Once you are able to afford a secondary ship, it'll be a good idea to make one solely for the purpose of mining, and the other to be your primary combat vessel, as prospecting requires quite a few things in order to ease the process of mining, at the cost of combat-effectiveness. This means that if you're confined to only one ship alone, a Viper Mark II, if you're starting out with the Colonials, or a Cylon Raider , if you're starting out with the Cylons, you would have a rather difficult choice to make as to what kind of role and purpose you would want for yourself as well as your chosen vessel. Given the fact that the starter ships tend to be rather limited in space and functionality, it would be best to find a Wing to join with first, and rely on more experienced players/friends to help with resource gathering until you have sufficient resources to procure another ship.
It is recommended by some to mine asteroids with the use of an Escort, as its mining cannons deal more damage than those of Strikes, allowing the pilot to destroy the asteroid faster and save more time. Many players who mine with Lines however, may forgo the use of mining cannons and instead use regular cannons, as they mine faster, and allow for effective defensive capabilities should they be attacked by players or NPCs. However, mining with a strike makes players harder to see at distance and players may be able to outrun any attackers.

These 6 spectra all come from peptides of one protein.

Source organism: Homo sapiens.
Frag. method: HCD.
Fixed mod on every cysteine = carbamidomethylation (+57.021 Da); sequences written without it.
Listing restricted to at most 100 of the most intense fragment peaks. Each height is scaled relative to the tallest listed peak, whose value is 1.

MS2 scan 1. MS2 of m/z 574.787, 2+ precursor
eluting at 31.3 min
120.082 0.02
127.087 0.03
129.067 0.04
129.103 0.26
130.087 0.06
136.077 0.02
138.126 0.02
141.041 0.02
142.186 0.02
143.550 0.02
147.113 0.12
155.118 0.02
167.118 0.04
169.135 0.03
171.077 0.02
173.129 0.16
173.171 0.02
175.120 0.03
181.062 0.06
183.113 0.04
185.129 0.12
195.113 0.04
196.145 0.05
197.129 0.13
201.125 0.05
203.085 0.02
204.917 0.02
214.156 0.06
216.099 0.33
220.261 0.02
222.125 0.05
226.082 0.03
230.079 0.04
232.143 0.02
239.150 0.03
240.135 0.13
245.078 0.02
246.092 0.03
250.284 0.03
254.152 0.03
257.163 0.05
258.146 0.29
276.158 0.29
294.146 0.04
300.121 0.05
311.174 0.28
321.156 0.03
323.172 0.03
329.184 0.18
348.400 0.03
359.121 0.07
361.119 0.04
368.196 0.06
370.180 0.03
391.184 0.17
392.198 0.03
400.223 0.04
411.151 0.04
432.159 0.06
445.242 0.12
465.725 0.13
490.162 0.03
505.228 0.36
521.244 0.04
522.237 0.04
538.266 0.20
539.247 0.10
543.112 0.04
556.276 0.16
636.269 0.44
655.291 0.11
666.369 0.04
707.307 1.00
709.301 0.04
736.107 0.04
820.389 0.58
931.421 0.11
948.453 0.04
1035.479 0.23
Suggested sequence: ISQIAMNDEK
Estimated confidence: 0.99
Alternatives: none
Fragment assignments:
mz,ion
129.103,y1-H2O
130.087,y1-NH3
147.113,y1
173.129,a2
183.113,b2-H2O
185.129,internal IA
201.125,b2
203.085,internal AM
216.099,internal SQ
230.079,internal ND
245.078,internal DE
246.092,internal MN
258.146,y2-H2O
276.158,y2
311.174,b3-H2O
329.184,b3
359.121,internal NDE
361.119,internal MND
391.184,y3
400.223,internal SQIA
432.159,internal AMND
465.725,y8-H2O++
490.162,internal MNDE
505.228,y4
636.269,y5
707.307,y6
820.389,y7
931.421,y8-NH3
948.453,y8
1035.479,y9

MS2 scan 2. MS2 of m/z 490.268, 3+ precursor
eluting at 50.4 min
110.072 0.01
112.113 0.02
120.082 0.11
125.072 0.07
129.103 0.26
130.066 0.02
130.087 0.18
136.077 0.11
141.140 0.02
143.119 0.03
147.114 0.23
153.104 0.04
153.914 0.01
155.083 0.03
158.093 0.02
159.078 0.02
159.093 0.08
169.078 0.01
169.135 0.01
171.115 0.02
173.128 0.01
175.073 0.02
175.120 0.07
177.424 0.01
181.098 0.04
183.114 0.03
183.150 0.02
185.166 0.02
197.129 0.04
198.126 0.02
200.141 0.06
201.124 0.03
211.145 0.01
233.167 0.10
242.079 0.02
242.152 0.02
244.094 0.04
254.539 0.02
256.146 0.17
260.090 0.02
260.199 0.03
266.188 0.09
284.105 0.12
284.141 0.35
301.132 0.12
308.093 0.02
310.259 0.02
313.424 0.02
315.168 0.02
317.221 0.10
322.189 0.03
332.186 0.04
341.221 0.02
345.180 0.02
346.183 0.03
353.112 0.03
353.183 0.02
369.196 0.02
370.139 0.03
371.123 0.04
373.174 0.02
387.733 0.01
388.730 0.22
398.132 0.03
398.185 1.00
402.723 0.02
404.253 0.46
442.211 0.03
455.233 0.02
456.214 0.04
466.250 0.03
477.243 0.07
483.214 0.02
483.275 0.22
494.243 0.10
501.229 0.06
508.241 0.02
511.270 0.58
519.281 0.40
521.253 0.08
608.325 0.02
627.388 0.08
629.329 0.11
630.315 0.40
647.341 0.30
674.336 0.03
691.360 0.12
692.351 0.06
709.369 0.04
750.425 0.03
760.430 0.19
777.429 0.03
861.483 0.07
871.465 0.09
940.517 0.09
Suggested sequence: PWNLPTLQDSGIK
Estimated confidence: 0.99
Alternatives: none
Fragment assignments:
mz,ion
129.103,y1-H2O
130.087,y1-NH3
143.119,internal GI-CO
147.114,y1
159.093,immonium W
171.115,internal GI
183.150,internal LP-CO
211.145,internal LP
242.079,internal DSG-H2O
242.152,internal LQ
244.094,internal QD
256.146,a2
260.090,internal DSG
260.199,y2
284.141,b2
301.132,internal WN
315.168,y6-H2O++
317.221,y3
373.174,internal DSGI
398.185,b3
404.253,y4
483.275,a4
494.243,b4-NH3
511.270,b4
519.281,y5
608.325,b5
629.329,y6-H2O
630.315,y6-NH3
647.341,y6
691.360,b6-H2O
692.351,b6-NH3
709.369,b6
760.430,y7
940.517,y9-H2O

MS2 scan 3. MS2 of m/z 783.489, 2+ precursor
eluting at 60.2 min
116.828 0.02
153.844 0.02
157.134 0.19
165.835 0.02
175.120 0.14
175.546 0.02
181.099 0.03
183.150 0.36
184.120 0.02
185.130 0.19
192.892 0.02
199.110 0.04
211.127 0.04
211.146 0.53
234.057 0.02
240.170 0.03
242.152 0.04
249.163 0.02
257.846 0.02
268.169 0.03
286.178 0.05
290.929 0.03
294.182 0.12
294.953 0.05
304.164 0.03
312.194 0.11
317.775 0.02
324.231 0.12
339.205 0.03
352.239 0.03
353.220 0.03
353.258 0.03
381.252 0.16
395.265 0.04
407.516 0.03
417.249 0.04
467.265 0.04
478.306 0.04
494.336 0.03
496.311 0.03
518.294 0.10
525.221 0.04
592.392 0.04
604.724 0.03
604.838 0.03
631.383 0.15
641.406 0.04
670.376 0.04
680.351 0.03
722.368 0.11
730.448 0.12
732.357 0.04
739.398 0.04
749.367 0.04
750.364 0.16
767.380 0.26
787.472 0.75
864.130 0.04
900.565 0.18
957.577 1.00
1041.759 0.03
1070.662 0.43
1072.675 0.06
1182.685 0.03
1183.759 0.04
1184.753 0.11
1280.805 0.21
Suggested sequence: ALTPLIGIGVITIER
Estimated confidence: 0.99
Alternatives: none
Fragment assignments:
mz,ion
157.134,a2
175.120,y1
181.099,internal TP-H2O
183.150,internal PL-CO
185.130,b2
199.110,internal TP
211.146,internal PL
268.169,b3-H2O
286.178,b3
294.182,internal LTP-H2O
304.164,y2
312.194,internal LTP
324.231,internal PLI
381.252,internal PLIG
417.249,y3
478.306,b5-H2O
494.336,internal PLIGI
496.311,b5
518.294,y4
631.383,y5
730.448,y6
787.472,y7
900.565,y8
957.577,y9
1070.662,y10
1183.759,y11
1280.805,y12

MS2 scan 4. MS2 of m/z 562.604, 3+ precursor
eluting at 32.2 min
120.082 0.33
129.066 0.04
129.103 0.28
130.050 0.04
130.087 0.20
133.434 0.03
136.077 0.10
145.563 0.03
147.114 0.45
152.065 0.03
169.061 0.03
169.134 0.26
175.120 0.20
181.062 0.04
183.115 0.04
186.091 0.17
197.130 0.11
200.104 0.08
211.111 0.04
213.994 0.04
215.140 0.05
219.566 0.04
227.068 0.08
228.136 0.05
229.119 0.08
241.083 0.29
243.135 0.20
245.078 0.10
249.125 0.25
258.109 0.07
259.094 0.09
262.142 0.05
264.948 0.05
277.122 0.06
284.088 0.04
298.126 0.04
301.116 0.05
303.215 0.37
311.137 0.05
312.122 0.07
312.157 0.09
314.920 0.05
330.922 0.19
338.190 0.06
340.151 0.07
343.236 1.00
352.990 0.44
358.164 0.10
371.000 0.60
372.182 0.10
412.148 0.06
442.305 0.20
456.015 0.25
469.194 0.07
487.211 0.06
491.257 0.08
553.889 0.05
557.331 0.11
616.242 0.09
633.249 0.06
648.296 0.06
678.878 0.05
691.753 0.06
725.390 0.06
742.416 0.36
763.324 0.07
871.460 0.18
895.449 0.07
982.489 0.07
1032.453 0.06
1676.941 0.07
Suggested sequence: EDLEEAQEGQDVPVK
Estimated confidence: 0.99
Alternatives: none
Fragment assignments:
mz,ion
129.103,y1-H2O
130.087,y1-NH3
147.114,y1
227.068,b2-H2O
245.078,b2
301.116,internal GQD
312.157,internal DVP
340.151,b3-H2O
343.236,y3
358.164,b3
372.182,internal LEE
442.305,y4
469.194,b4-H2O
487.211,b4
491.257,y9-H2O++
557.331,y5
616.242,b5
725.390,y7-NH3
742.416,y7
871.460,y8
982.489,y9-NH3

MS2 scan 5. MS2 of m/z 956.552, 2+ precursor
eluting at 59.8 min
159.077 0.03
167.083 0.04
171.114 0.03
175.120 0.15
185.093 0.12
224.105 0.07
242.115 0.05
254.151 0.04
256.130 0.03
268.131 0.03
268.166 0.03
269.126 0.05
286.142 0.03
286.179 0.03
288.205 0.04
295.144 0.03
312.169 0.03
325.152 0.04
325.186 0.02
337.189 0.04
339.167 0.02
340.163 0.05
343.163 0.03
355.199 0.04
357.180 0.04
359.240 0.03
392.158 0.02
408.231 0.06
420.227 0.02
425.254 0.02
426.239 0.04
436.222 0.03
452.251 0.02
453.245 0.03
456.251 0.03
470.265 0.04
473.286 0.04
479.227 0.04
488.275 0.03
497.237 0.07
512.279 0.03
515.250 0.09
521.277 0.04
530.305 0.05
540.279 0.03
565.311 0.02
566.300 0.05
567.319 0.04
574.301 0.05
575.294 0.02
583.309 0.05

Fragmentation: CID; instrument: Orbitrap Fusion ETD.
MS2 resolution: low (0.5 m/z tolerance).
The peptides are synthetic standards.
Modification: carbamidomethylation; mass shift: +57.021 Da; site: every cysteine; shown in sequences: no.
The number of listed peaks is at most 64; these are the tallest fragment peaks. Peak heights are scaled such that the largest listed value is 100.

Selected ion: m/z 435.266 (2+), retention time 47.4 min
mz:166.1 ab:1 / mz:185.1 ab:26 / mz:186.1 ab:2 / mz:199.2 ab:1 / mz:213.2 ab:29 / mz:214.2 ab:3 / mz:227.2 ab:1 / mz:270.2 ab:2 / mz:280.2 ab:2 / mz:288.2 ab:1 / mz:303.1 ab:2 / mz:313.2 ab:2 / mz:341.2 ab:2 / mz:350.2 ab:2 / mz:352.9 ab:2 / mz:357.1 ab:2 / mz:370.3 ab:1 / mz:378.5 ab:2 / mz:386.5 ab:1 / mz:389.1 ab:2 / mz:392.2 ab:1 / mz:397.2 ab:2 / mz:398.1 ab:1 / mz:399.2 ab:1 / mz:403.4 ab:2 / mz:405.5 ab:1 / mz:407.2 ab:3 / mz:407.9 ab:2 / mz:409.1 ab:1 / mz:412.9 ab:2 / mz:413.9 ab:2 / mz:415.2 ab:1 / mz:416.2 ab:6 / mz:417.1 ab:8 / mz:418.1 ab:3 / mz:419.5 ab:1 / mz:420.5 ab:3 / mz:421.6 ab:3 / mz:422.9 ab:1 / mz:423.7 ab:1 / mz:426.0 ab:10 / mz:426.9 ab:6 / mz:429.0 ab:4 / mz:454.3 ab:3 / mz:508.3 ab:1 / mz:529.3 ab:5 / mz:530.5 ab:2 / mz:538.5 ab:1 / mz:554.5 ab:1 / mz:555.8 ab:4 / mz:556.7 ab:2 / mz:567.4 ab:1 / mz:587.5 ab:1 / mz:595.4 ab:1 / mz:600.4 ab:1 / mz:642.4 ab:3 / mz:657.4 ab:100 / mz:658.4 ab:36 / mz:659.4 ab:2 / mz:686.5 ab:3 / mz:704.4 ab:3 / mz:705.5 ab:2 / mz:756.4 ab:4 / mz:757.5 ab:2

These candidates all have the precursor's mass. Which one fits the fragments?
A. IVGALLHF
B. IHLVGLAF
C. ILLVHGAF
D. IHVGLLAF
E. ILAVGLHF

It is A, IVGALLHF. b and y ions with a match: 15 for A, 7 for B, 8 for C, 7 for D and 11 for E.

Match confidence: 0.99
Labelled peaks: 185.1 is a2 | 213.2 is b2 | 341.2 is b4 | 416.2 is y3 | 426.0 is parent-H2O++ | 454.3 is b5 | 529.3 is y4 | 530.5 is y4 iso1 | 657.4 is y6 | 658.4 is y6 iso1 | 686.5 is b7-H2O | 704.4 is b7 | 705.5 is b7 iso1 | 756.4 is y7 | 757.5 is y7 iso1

Asteroid mining, whilst it can lead to boredom, tends to be safer than planetoid mining (see below). This is because your mining efforts do not show up on anyone's sector map. All you need worry about is either being spotted by enemy on Dradis or visually.
Planetoid Mining[edit | edit source]
Planetoid Mining is the process of extracting large quantities of minerals (sometimes in the range of 50,000+) from the large "asteroids" (which are called "planetoids") that are found in most systems. Planetoids are easy to spot upon entering a system, as they are at least 15 times bigger than the largest asteroids. Because of this, planetoids are too large for a mining cannon/s to destroy and are instead mined via a Mining Ship. To mine a planetoids, it must first be scanned, which requires the Mineral Analysis Module (Colonial) or the Mineral Analysis Cluster (Cylons).